Matthias Grünewald at the Unterlinden Museum, Colmar, France


Continuity in Architecture recommend an exhibition that celebrates the work of the 16th century artist, Matthias Grünewald. The centrepiece is the Isenheim Altarpiece, a work of art that is still both startling and terrifying almost 500 years after its creation.

JackieWullschlager in the FT describes it: “Matthias Grünewald’s harrowing “Crucifixion” depicts the gigantic, swollen, blotched body of Christ, head sagging, limbs stiff as a corpse, flesh discoloured and encrusted with thorns and scars. No chiselled beauty or classical harmonies here: although Grünewald’s realistic, earthy figures glow with the contemplative inwardness of northern Renaissance art from Van Eyke to Rembrandt, his Christ has the stark, literal aesthetic of the late Middle Ages.”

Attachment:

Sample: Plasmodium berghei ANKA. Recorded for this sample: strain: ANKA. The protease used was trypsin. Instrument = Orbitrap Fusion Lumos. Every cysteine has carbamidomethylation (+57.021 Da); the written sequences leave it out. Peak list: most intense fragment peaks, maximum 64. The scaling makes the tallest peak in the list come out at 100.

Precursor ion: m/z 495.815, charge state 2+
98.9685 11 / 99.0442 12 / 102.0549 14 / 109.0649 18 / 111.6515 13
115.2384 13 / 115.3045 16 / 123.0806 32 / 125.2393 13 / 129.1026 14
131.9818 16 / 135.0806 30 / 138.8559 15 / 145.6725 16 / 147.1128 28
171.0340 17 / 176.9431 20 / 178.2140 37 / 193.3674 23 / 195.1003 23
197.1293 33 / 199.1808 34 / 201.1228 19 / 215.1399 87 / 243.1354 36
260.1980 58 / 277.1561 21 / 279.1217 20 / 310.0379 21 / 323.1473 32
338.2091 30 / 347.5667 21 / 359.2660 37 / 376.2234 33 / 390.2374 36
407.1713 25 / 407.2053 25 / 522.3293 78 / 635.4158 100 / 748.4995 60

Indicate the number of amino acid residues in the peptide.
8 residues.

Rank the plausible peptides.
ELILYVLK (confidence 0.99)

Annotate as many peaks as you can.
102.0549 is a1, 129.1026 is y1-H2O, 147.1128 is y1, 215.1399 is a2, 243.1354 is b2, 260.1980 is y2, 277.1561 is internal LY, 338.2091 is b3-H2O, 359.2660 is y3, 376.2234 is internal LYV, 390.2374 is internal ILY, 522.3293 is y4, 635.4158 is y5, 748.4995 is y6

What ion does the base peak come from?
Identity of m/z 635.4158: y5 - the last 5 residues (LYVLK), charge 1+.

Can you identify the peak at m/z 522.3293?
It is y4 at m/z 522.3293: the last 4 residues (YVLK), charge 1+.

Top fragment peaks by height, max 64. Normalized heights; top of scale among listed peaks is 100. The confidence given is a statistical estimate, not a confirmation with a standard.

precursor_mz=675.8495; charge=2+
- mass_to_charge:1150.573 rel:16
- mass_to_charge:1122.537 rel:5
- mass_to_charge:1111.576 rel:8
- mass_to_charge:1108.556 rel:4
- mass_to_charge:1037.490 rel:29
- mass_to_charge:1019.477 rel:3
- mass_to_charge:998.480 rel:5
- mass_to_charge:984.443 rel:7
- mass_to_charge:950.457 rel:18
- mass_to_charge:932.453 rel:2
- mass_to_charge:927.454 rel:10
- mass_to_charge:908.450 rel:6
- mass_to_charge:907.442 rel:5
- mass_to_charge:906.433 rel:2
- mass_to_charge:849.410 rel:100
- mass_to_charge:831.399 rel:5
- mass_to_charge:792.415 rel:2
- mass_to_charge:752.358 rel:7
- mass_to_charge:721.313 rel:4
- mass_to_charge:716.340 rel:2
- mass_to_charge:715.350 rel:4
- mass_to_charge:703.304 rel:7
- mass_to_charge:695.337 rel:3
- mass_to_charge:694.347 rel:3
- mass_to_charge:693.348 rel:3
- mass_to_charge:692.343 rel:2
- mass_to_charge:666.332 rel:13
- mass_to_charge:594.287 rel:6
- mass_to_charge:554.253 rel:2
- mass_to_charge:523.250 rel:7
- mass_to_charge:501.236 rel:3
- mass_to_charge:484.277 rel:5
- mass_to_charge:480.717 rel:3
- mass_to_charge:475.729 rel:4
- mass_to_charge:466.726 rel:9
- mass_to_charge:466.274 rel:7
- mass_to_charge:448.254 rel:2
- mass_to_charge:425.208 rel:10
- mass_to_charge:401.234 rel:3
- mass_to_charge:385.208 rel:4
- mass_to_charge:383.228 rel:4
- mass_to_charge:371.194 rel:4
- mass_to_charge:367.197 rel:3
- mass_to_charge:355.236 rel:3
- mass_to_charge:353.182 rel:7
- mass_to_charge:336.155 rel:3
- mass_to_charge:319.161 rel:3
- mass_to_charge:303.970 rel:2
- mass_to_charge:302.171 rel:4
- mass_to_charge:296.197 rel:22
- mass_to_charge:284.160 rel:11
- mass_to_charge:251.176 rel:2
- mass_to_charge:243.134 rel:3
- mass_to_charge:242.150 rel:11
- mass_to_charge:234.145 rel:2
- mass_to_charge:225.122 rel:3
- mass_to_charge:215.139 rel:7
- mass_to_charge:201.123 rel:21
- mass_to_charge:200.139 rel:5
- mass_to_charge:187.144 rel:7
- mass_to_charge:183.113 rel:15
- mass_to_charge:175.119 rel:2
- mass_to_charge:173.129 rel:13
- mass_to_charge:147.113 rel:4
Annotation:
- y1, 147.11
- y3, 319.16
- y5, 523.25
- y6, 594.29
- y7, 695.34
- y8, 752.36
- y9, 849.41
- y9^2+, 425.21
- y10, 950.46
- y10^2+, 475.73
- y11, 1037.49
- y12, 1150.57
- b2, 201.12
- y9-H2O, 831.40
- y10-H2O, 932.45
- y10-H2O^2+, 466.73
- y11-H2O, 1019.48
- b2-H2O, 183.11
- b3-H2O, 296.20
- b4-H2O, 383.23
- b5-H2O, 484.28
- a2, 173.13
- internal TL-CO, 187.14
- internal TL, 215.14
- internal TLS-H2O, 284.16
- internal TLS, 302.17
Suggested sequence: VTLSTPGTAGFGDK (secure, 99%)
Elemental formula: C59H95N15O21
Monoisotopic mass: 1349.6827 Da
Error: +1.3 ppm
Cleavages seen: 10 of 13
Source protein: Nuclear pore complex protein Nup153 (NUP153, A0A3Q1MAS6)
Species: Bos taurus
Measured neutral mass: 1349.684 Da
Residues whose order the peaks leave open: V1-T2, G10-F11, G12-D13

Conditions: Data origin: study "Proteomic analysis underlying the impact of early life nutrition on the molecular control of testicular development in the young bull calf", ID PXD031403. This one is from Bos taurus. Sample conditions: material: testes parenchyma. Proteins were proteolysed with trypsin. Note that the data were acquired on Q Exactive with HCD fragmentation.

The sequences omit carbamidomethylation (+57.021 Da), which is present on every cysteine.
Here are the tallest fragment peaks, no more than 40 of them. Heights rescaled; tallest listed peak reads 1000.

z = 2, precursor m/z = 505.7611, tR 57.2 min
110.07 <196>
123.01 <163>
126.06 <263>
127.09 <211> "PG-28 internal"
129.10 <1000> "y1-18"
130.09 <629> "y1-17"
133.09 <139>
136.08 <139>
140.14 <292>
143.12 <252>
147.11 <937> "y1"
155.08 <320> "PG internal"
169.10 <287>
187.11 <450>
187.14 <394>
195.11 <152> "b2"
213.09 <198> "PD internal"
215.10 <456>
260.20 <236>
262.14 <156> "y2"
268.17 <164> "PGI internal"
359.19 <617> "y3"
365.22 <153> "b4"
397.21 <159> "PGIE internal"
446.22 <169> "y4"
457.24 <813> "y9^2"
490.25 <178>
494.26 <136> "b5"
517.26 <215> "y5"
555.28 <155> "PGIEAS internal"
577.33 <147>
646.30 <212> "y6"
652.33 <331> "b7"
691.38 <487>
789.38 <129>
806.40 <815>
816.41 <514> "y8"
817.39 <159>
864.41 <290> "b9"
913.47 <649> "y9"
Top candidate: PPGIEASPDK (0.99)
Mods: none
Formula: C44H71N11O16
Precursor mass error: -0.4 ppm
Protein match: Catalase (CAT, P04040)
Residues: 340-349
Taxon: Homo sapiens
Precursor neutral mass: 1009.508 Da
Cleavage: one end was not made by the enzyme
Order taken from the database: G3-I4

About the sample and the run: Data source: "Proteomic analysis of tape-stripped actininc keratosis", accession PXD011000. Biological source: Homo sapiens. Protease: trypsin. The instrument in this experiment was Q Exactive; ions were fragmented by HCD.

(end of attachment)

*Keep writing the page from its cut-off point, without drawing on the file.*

The exhibition continues at the Unterlinden Museum in Colmar, France until March 2nd.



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